The reptile transect surveys involve checking various sites in the Forest where the project team has installed small ‘transects’. The transects consist of small ‘onduline’ sheets (approx.. 1 metre square) laid where reptiles are most likely to shelter under the sheets.
The carefully sited transects are helping create a sustainable network of habitat favourable to reptiles, providing refuge for our four common reptiles species into the future. These species include slow worm, adder, common lizard and grass snake.
These photos David has shared with us are wonderful to see, not least because these reptile species are notoriously elusive and difficult to capture in a photograph!
“We found last year’s (2020) baby adder (right image) in a slightly different place at Lower Milkwall and also two of the previous year’s adders which are still popping up under the sheets. We also found a grass snake and large adder at Gorsty Knoll, a large female adder at Mallard’s Pike. They were nearly too quick for my camera! The lizard (main image above) was ignoring our refuges.”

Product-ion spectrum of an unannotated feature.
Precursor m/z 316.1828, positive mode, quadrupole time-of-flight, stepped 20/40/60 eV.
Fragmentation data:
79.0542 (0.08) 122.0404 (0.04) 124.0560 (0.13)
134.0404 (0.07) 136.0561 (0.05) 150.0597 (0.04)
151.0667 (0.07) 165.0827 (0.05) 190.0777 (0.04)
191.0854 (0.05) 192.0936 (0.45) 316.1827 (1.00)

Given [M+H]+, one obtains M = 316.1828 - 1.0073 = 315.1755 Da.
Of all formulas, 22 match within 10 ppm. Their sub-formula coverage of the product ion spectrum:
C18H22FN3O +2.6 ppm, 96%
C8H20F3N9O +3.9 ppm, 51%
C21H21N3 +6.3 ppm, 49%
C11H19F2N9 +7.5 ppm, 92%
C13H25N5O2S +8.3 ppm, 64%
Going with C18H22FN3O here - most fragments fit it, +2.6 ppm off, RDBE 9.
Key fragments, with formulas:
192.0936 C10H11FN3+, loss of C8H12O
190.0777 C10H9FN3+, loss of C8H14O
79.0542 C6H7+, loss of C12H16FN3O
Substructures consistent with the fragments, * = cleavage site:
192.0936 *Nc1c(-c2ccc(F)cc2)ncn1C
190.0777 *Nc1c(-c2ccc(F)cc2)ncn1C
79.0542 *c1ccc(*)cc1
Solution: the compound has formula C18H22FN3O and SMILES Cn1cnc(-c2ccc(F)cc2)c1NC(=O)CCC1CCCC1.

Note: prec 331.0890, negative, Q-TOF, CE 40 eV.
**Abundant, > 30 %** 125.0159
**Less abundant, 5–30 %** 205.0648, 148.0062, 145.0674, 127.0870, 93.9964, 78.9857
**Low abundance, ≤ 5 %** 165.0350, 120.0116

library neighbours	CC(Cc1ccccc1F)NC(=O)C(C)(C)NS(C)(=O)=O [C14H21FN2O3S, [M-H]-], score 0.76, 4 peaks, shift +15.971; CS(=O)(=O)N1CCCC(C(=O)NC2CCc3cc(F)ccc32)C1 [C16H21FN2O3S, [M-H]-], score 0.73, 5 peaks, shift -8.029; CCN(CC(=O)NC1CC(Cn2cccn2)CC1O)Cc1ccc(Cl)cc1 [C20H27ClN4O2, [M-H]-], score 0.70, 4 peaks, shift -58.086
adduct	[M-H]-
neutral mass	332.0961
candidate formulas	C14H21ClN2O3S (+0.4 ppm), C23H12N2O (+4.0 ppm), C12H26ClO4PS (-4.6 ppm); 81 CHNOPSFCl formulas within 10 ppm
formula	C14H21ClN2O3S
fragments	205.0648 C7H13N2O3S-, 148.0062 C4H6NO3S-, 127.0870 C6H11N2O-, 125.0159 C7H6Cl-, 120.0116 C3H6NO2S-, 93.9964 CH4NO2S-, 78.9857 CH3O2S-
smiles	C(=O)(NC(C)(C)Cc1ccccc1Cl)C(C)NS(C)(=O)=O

The team hope that the transects they have cleared of over-grown vegetation whilst completing their surveys, in particular trying to clear some bracken where possible, will attract a few reptiles now the sun can get in. However, they did report that thickly over-grown bracken is quite a challenge in the Forest at this time of year; a challenge to surveyors trying to reach the transects as it makes them difficult to find, and equally the reptiles have less incentive to make their way under the transect tins to warm up.
Most of the volunteers have reported seeing slow worms, frogs and toads when they carefully lifted the transect felts to see what was sheltering underneath.
Numbers of species found varied, ranging from 0-3 creatures under each sheet.
This reptile survey data the project is collecting is also submitted to ‘Living Record’, an online wildlife reporting scheme.
You might be surprised what you find!
From creating habitats for our wildlife or improving our waterways, to recording oral histories or finding old photos, there’s always something going on to get involved in!